This website contains the Panchatantra in Sanskrit, aligned with corresponding sections of a delightful English translation.
Possible ways to use this website:
Read the English translation, looking at the Sanskrit text whenever something seems interesting or unclear.
Read both texts together simultaneously.
Read the Sanskrit text, looking to the English translation whenever something seems interesting or hard to translate.
Of course you could also read just the English translation or just the Sanskrit text, ignoring the other, but that you can even do elsewhere.
Why read the Panchatantra?
It is fun! No further reason is needed besides joy. The stories and verses are a delight, both in the original and in this translation.
It is one of the “bestsellers” of world literature. Was for many centuries the most-translated book until overtaken by the Christian Bible, and unlike that book, no one was "selling" it: people discovered it and translated it into their languages just for the joy of it.
Reading Vyasa/Valmiki/Kalidasa will communicate the ideals of the culture of Bhārata, but with some people the result is naivety, or bitterness that the world is far from these ideals, or cynicism as these ideals may appear inapplicable to their lives. The Panchatantra shows us that, imperfect as the world is, it was always this way, and with just a little bit of shrewdness/caution, we can still find a way to live without losing sight of those noble ideals.
The Sanskrit language... …at its most idiomatic…
The English translation used here is that by Arthur W. Ryder, published in 1925 and still in print in India. It is in my opinion not only the most enjoyable translation of the Panchatantra into English, but (depending on your taste) the best translation of any work from Sanskrit to English. The Panchatantra has humour not just in its stories but in its idiom, its tone, and even its names for characters, and only Ryder has even attempted to capture that in English. It is not a translation for the scholar but for the reader who is really willing to fall in love with the Panchatantra.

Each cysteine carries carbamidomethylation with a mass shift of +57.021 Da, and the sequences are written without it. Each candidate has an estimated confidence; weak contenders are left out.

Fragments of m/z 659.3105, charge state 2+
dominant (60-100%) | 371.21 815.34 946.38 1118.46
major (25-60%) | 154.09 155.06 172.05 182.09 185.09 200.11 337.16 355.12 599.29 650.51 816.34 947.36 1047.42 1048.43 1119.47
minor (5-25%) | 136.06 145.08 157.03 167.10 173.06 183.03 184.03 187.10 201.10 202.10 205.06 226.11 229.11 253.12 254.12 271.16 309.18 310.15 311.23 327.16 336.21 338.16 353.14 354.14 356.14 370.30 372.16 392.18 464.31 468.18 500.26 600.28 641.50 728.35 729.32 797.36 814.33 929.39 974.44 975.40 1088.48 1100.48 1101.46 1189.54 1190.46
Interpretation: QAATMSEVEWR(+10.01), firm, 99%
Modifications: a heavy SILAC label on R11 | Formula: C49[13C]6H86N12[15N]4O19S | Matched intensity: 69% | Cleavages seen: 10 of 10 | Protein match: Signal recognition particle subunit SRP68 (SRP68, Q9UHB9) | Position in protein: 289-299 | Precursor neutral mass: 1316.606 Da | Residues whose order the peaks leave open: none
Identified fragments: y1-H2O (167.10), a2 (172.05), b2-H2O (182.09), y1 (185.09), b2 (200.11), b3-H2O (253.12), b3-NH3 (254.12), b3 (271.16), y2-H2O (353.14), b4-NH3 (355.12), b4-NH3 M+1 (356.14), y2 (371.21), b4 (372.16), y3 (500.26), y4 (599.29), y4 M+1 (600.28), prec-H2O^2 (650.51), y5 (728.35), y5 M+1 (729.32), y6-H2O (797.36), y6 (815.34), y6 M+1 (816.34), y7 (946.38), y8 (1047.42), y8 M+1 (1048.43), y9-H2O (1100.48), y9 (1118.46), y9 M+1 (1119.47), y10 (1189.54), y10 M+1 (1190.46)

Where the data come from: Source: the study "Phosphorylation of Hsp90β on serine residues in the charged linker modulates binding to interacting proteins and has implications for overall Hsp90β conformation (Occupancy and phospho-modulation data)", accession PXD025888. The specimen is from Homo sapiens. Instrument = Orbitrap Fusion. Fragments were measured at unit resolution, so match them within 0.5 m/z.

There are many recensions of the Panchatantra, and the Sanskrit text on this website is that compiled by Pūrṇabhadra, a Jain monk circa 1199 CE, as published by Johannes Hertel in the Harvard Oriental Series in 1908. This is the text that Ryder used as basis for his translation.
Ryder's translation can these days easily be found online: there's a digitized text on Wikisource, and there are scanned copies on Prof. Frances Pritchett's site, and on the Internet Archive here, here, here, here, here, here, here. When I started this project ~2007 or so, only a poor scan was available (on DLI), with buggy OCR, and I had to manually read and proofread it a few times, fixing errors and manually typing missing pages (pages 77, 127, 128, 140, 141, 280, 281, 456, 457, 468, 469, 470).
Ryder is scarce with the appurtenances of "scholarship", but he does give a clue to what the original used as the source text of this translation was, when he mentions:
Dr. Hertel, the learned and painstaking editor of the text used by the present translator, […] The text here translated is late, dating from the year 1199 A.D.
With this clue, I tracked down the source text. (Again, these days it is common knowledge, but it wasn't at the time: for me it was a fresh discovery.) This too is available online:
This is Arthur W.
Ryder’s translation of the Panchatantra. It
is in my opinion the most pleasant translation into English,
retaining the humour and wit of the original, and translating
verse for verse and prose for prose.
Note that there are many version of the
Panchatantra, with significant differences in structure and
contents. This translation is based on a Sanskrit recension
dated 1199 by Purnabhadra of Kashmir, as edited by Johannes
I've aligned the translation alongside the original
text that was used as basis for the translation. The
readability of the English version might lead one to suspect
that Ryder, the translator, took considerable liberties with
fidelity, but I found to my surprise that it appears to be a
very close translation. Ryder did not intend for his
translation to be read with the original accompanying it, but
if you’re interested, I’ve put them side-by-side for
comparison. Both books are public-domain (copyright expired)